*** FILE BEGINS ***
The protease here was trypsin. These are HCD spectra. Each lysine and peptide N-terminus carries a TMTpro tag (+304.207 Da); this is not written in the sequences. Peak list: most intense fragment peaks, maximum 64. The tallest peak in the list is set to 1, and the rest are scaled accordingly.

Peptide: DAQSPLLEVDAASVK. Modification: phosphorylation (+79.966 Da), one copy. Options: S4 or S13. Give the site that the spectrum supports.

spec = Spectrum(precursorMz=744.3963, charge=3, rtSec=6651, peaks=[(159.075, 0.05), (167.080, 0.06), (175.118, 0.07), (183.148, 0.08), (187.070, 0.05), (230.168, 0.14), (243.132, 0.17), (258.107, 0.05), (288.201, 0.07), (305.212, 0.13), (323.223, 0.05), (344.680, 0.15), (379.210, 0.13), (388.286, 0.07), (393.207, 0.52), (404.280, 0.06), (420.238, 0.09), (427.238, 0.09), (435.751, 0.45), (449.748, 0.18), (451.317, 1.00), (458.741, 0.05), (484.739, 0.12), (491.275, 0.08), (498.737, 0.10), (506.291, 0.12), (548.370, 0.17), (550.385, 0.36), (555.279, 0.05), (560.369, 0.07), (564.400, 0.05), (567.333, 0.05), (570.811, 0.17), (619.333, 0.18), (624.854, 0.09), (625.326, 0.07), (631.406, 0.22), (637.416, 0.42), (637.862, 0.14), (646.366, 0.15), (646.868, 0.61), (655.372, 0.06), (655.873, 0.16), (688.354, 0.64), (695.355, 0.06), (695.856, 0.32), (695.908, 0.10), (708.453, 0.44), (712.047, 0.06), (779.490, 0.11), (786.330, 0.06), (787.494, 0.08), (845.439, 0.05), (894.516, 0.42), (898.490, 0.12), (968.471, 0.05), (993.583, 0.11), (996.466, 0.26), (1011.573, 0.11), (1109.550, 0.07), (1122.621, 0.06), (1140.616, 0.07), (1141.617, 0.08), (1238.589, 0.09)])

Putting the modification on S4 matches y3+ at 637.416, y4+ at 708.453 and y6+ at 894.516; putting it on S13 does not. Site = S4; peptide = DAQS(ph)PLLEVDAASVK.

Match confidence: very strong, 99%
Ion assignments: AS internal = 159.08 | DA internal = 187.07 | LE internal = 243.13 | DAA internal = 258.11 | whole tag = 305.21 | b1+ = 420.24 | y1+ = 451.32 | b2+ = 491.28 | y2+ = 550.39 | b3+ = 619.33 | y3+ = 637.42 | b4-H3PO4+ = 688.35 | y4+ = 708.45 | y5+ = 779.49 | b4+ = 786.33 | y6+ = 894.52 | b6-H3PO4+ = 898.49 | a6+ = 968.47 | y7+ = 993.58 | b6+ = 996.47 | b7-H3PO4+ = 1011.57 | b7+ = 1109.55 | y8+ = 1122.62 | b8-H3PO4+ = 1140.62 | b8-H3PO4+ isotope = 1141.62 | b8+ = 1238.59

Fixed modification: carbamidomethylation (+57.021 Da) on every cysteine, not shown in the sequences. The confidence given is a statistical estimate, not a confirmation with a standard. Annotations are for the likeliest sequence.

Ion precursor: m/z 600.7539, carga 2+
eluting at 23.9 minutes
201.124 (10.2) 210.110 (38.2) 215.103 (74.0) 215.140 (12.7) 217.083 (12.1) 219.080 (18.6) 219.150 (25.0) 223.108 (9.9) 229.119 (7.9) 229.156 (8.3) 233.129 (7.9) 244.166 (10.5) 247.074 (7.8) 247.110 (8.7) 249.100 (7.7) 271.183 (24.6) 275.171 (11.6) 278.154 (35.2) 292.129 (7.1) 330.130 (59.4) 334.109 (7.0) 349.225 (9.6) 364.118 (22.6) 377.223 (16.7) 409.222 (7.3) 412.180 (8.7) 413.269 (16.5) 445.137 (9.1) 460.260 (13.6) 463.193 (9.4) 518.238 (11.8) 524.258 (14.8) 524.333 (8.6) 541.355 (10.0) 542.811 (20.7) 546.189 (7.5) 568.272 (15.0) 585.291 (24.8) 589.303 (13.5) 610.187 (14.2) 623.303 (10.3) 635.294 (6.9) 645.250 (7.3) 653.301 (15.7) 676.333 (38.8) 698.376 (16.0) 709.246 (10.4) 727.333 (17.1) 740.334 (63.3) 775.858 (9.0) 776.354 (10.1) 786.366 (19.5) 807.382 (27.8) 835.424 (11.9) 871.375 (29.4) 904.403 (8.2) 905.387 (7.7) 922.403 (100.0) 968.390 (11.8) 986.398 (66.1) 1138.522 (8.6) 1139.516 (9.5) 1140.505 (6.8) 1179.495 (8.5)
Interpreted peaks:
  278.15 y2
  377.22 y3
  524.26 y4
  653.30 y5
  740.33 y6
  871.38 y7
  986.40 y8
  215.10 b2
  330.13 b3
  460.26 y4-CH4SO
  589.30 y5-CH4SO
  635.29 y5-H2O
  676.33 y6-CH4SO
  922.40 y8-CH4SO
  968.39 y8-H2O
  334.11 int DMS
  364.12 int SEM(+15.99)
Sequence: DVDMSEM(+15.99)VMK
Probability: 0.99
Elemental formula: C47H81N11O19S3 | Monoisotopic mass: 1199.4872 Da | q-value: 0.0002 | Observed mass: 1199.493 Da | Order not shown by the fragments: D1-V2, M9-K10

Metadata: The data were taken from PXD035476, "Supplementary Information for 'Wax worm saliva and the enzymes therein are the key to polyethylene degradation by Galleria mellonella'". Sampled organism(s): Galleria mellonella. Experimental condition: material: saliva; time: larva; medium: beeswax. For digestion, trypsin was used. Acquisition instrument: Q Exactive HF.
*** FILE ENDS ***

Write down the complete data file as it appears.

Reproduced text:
The protease here was trypsin. These are HCD spectra. Each lysine and peptide N-terminus carries a TMTpro tag (+304.207 Da); this is not written in the sequences. Peak list: most intense fragment peaks, maximum 64. The tallest peak in the list is set to 1, and the rest are scaled accordingly.

Peptide: DAQSPLLEVDAASVK. Modification: phosphorylation (+79.966 Da), one copy. Options: S4 or S13. Give the site that the spectrum supports.

spec = Spectrum(precursorMz=744.3963, charge=3, rtSec=6651, peaks=[(159.075, 0.05), (167.080, 0.06), (175.118, 0.07), (183.148, 0.08), (187.070, 0.05), (230.168, 0.14), (243.132, 0.17), (258.107, 0.05), (288.201, 0.07), (305.212, 0.13), (323.223, 0.05), (344.680, 0.15), (379.210, 0.13), (388.286, 0.07), (393.207, 0.52), (404.280, 0.06), (420.238, 0.09), (427.238, 0.09), (435.751, 0.45), (449.748, 0.18), (451.317, 1.00), (458.741, 0.05), (484.739, 0.12), (491.275, 0.08), (498.737, 0.10), (506.291, 0.12), (548.370, 0.17), (550.385, 0.36), (555.279, 0.05), (560.369, 0.07), (564.400, 0.05), (567.333, 0.05), (570.811, 0.17), (619.333, 0.18), (624.854, 0.09), (625.326, 0.07), (631.406, 0.22), (637.416, 0.42), (637.862, 0.14), (646.366, 0.15), (646.868, 0.61), (655.372, 0.06), (655.873, 0.16), (688.354, 0.64), (695.355, 0.06), (695.856, 0.32), (695.908, 0.10), (708.453, 0.44), (712.047, 0.06), (779.490, 0.11), (786.330, 0.06), (787.494, 0.08), (845.439, 0.05), (894.516, 0.42), (898.490, 0.12), (968.471, 0.05), (993.583, 0.11), (996.466, 0.26), (1011.573, 0.11), (1109.550, 0.07), (1122.621, 0.06), (1140.616, 0.07), (1141.617, 0.08), (1238.589, 0.09)])

Putting the modification on S4 matches y3+ at 637.416, y4+ at 708.453 and y6+ at 894.516; putting it on S13 does not. Site = S4; peptide = DAQS(ph)PLLEVDAASVK.

Match confidence: very strong, 99%
Ion assignments: AS internal = 159.08 | DA internal = 187.07 | LE internal = 243.13 | DAA internal = 258.11 | whole tag = 305.21 | b1+ = 420.24 | y1+ = 451.32 | b2+ = 491.28 | y2+ = 550.39 | b3+ = 619.33 | y3+ = 637.42 | b4-H3PO4+ = 688.35 | y4+ = 708.45 | y5+ = 779.49 | b4+ = 786.33 | y6+ = 894.52 | b6-H3PO4+ = 898.49 | a6+ = 968.47 | y7+ = 993.58 | b6+ = 996.47 | b7-H3PO4+ = 1011.57 | b7+ = 1109.55 | y8+ = 1122.62 | b8-H3PO4+ = 1140.62 | b8-H3PO4+ isotope = 1141.62 | b8+ = 1238.59

Fixed modification: carbamidomethylation (+57.021 Da) on every cysteine, not shown in the sequences. The confidence given is a statistical estimate, not a confirmation with a standard. Annotations are for the likeliest sequence.

Ion precursor: m/z 600.7539, carga 2+
eluting at 23.9 minutes
201.124 (10.2) 210.110 (38.2) 215.103 (74.0) 215.140 (12.7) 217.083 (12.1) 219.080 (18.6) 219.150 (25.0) 223.108 (9.9) 229.119 (7.9) 229.156 (8.3) 233.129 (7.9) 244.166 (10.5) 247.074 (7.8) 247.110 (8.7) 249.100 (7.7) 271.183 (24.6) 275.171 (11.6) 278.154 (35.2) 292.129 (7.1) 330.130 (59.4) 334.109 (7.0) 349.225 (9.6) 364.118 (22.6) 377.223 (16.7) 409.222 (7.3) 412.180 (8.7) 413.269 (16.5) 445.137 (9.1) 460.260 (13.6) 463.193 (9.4) 518.238 (11.8) 524.258 (14.8) 524.333 (8.6) 541.355 (10.0) 542.811 (20.7) 546.189 (7.5) 568.272 (15.0) 585.291 (24.8) 589.303 (13.5) 610.187 (14.2) 623.303 (10.3) 635.294 (6.9) 645.250 (7.3) 653.301 (15.7) 676.333 (38.8) 698.376 (16.0) 709.246 (10.4) 727.333 (17.1) 740.334 (63.3) 775.858 (9.0) 776.354 (10.1) 786.366 (19.5) 807.382 (27.8) 835.424 (11.9) 871.375 (29.4) 904.403 (8.2) 905.387 (7.7) 922.403 (100.0) 968.390 (11.8) 986.398 (66.1) 1138.522 (8.6) 1139.516 (9.5) 1140.505 (6.8) 1179.495 (8.5)
Interpreted peaks:
  278.15 y2
  377.22 y3
  524.26 y4
  653.30 y5
  740.33 y6
  871.38 y7
  986.40 y8
  215.10 b2
  330.13 b3
  460.26 y4-CH4SO
  589.30 y5-CH4SO
  635.29 y5-H2O
  676.33 y6-CH4SO
  922.40 y8-CH4SO
  968.39 y8-H2O
  334.11 int DMS
  364.12 int SEM(+15.99)
Sequence: DVDMSEM(+15.99)VMK
Probability: 0.99
Elemental formula: C47H81N11O19S3 | Monoisotopic mass: 1199.4872 Da | q-value: 0.0002 | Observed mass: 1199.493 Da | Order not shown by the fragments: D1-V2, M9-K10

Metadata: The data were taken from PXD035476, "Supplementary Information for 'Wax worm saliva and the enzymes therein are the key to polyethylene degradation by Galleria mellonella'". Sampled organism(s): Galleria mellonella. Experimental condition: material: saliva; time: larva; medium: beeswax. For digestion, trypsin was used. Acquisition instrument: Q Exactive HF.